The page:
Where do the shipments originate?
Yemen, Egypt, and Trinidad. Distrigas declined to give exact numbers, but Frank Katulak, president and COO, says he’ll get about 60 shipments a year: 10 from Yemen, 5 to 7 from Egypt, and the rest from Trinidad.
Why is Boston the only major city with an LNG terminal?
Because nobody else wants one. When the Everett terminal was built in 1971, many viewed it as a step toward the future — an important energy source at the hub of a region. Since then, environmental and security concerns have scared off other cities, including Providence and Long Beach, California. Offshore LNG facilities are more palatable to many critics (we have two terminals off the New England coast), but they’re not as convenient as land-based terminals because they can’t directly fuel power plants.
Why do we import from Yemen now?
Until February, Distrigas received all its shipments from Trinidad, but relatively low U.S. natural-gas prices caused some Trinidadian suppliers to seek out customers willing to pay more, Katulak says. To replace inventory, in 2005 Distrigas signed a 20-year deal to begin importing LNG from Yemen.
Who’s on the ships from Yemen?
Distrigas is using the same ships and crews it’s always used, and has hired no Yemeni nationals, Katulak says. Some critics have warned about the possibility of stowaways. Former U.S. counterterrorism chief Richard Clarke asserted in his 2004 book, Against All Enemies, that Al Qaeda stowaways had infiltrated Boston via LNG tankers from Algeria, a claim the FBI disputes. Katulak rejects the stowaway concern, arguing that it would be extremely difficult for someone to hide undetected on a ship for 18 days. Today, even Clarke is less concerned than before about stowaways. “There are easier ways” to get into the country, he says.
Shouldn’t the 1977 risk-assessment study be updated?
Yes. Boston Deputy Fire Chief Jay Fleming has been agitating for this type of update for years. Menino says the Department of Homeland Security in February promised him an assessment of how to get LNG out of the harbor, but has yet to deliver a report. The DHS declined to comment.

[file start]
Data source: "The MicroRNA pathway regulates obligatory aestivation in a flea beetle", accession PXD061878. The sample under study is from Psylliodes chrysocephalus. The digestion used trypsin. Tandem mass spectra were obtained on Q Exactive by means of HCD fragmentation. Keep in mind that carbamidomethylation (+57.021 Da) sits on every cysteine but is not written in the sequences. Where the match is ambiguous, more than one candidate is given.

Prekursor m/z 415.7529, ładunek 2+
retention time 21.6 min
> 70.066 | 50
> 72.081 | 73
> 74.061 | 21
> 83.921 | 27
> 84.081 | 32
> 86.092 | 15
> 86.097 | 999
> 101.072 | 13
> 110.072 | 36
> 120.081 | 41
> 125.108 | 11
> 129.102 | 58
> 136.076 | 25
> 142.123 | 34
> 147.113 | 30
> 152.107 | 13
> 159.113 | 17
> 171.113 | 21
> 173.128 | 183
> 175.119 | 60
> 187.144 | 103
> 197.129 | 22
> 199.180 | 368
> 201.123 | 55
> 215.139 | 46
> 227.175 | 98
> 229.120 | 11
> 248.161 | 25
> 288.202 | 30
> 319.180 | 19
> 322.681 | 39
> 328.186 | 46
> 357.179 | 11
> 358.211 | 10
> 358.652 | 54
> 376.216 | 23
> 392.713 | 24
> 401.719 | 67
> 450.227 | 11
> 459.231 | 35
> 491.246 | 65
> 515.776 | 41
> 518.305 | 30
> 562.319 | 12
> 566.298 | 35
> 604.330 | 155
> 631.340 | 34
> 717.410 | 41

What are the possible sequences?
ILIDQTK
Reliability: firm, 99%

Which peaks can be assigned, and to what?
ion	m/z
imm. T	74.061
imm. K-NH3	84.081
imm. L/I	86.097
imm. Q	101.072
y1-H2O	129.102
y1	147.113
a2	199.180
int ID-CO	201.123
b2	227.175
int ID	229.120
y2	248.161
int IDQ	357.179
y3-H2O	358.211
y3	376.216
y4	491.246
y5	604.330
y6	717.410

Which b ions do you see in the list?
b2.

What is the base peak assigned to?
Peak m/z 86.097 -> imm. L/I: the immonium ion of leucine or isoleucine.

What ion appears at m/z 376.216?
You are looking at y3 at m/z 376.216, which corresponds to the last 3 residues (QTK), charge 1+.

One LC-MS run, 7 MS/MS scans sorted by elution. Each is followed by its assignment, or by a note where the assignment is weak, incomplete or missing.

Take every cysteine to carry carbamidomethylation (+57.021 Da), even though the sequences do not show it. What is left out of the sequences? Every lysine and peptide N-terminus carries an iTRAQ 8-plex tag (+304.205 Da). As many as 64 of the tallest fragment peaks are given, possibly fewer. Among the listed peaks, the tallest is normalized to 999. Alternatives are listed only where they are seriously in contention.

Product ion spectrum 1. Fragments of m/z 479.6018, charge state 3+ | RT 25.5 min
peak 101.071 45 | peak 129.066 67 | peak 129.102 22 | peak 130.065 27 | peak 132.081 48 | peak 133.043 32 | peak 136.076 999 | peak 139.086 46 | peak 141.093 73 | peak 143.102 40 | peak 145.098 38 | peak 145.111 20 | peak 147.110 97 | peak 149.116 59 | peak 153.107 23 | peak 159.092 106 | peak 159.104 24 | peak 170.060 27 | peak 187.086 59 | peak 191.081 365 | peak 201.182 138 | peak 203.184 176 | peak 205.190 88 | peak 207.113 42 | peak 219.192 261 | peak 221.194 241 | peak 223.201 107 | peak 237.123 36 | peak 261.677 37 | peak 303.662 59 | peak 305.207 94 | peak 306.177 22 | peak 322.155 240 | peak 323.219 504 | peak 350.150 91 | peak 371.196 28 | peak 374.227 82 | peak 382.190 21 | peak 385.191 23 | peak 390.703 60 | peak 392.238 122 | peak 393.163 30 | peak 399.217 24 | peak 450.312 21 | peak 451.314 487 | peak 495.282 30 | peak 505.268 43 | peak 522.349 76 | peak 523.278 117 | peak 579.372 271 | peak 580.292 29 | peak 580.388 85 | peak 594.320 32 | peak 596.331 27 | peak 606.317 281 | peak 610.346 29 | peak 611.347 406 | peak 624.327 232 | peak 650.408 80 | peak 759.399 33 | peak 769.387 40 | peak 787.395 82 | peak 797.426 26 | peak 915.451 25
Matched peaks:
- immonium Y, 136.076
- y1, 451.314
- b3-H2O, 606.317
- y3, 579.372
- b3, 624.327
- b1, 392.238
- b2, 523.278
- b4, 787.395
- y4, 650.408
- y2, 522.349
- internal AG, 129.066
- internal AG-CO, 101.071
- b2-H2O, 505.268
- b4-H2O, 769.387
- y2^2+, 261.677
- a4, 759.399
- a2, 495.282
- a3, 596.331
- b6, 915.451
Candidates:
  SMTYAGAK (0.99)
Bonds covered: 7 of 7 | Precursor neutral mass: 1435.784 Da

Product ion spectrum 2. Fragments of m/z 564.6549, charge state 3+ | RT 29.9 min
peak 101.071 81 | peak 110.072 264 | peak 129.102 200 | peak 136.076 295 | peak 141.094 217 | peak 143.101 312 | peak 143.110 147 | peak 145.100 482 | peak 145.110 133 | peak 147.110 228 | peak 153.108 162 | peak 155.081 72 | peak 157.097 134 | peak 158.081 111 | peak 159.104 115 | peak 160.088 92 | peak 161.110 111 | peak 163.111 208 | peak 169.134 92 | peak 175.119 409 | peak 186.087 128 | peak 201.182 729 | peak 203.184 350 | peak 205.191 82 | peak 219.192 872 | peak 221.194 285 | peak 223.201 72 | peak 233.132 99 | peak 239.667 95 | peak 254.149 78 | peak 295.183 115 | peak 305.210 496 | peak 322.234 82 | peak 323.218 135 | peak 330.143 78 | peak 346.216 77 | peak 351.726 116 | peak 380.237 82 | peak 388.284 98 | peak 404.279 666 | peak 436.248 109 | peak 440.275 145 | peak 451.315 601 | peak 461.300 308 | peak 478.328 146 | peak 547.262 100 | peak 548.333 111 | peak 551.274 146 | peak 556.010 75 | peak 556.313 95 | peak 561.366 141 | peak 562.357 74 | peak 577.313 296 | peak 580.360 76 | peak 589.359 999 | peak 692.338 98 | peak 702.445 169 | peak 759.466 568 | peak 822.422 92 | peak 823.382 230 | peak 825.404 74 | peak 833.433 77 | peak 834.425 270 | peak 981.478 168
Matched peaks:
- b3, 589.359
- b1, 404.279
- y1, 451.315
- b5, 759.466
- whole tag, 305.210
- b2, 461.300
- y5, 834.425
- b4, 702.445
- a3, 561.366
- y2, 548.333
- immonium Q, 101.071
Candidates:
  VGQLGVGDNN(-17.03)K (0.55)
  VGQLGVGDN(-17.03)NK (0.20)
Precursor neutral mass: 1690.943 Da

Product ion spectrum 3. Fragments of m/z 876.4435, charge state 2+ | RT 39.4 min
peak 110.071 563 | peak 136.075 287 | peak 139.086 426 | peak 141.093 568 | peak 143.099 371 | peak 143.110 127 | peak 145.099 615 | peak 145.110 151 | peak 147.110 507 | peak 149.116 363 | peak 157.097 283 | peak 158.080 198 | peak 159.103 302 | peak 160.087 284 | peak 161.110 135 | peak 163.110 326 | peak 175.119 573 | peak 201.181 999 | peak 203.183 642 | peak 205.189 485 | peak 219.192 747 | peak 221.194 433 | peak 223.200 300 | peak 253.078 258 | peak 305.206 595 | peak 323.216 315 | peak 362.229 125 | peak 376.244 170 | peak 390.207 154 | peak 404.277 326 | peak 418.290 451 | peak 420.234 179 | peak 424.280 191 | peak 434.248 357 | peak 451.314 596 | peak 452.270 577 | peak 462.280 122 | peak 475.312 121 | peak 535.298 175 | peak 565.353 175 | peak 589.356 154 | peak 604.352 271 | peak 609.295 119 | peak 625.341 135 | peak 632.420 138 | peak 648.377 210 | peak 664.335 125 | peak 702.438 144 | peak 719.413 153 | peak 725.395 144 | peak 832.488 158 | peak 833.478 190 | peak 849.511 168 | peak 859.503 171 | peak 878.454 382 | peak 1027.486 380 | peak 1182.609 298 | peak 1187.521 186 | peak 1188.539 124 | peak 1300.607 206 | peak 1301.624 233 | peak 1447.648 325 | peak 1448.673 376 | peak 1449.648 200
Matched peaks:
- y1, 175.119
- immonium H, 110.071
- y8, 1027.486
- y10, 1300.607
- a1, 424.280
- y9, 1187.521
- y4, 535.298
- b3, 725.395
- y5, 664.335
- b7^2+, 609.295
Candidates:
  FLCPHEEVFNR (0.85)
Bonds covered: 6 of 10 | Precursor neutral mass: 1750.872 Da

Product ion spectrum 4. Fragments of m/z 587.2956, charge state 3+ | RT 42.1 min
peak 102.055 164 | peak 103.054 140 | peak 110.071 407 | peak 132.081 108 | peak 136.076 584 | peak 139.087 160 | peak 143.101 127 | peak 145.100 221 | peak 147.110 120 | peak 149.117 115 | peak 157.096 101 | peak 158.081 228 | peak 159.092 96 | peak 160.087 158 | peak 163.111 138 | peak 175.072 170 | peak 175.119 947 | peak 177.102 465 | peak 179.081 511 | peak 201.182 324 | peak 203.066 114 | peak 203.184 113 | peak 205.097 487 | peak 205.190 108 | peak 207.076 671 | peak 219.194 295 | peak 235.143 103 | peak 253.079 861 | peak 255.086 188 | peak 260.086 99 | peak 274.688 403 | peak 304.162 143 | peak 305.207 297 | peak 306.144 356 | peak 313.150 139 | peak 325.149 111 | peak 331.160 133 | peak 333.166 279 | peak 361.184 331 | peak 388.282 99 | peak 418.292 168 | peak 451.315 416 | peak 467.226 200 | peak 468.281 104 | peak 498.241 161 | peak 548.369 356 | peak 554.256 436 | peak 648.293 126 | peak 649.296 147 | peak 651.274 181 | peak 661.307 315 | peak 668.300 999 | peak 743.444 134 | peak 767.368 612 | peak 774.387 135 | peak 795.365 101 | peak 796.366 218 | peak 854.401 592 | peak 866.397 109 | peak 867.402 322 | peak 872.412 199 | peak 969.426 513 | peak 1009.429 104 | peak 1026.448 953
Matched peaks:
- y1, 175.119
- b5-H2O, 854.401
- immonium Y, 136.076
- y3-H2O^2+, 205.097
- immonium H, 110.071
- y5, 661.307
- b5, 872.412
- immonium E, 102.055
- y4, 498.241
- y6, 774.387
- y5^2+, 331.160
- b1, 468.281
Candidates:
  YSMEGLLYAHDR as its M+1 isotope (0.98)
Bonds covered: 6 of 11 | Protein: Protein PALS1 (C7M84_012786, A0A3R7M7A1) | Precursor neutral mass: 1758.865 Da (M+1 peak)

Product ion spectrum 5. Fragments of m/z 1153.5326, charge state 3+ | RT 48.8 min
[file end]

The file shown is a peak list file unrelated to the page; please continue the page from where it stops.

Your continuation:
How would the city respond to an LNG fire?
The worst kind of fire would be an event so large and unprecedented, it’s near impossible to prepare for. The Massachusetts Firefighting Academy in Stow has an LNG training program, but it focuses on fighting fires from smaller-scale leaks, such as from pipelines or transport trucks. Pool fires (see page 91) are just too big. “We’re not training for that type of an incident,” says State Fire Marshal Stephen Coan, “and I don’t think that you can train for that type of an incident” on a large scale. Still, Boston city officials, Distrigas, and the Coast Guard say they regularly collaborate on joint emergency drills.
What does Menino want?
The mayor wants tankers to stop coming, which would happen only if the region found other ways to get natural gas: via offshore facilities, for instance, or more pipeline, says Donald McGough, director of the city’s Office of Emergency Preparedness. City officials have said each shipment costs $25,000 in public-safety measures.
Every LNG tanker cruises past the piers and bridges of downtown and Charlestown before docking in Everett. Here are some of the security measures taken along the way:
Four days out
The LNG tanker is required to alert the Coast Guard of its approach and provide a manifest. The Coast Guard runs background checks on the crew. (Distrigas performs its own background checks before its ships sail.) The tanker must contact the Coast Guard again at 48, 24, 12, and 5 hours outside Boston Harbor.
Six to twelve miles out
Two Coast Guard officers board the tanker for safety checks and to watch for vessels that get within 500 yards. The Coast Guard also sends in teams of 12 to 24 officers for random security sweeps, though they’re more likely to spot check
ships from Yemen.
Five miles out
A member of the Boston Harbor Pilot Association meets and boards the tanker. After safety and information protocols are performed, the pilot directs the ship toward the harbor at about 10 knots, or 12 miles per hour.
Entering Boston Harbor